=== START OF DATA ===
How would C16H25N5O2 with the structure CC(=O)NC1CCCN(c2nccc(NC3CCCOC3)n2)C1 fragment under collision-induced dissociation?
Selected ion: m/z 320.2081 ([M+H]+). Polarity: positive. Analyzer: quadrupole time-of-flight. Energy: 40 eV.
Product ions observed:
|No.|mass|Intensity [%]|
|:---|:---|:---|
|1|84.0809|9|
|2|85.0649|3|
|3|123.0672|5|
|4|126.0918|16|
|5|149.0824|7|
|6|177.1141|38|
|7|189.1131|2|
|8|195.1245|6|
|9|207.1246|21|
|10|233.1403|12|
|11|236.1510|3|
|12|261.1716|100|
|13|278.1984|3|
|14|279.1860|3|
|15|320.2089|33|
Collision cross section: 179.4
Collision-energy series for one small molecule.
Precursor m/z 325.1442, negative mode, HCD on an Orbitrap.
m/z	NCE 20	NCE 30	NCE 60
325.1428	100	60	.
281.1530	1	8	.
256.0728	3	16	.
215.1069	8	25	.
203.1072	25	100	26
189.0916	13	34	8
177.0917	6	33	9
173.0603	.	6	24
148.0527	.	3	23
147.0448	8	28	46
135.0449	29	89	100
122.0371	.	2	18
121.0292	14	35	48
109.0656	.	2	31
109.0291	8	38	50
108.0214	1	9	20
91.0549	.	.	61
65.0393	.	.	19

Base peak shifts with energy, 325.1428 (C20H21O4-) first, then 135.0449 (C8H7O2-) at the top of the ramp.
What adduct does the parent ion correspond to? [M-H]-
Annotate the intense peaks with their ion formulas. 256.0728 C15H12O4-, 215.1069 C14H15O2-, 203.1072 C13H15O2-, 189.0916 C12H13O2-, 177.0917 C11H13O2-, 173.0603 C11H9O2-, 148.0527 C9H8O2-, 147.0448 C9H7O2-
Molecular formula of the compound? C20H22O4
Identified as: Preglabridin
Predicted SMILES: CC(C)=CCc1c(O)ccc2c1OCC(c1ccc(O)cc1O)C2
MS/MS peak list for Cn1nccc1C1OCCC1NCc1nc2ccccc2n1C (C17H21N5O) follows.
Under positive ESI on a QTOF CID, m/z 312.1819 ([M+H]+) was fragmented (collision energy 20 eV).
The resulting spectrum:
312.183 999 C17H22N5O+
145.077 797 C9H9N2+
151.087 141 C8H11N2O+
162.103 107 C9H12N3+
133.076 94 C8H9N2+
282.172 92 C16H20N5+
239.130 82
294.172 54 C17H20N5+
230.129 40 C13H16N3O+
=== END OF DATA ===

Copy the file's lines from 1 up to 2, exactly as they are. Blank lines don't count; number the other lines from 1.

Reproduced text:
How would C16H25N5O2 with the structure CC(=O)NC1CCCN(c2nccc(NC3CCCOC3)n2)C1 fragment under collision-induced dissociation?
Selected ion: m/z 320.2081 ([M+H]+). Polarity: positive. Analyzer: quadrupole time-of-flight. Energy: 40 eV.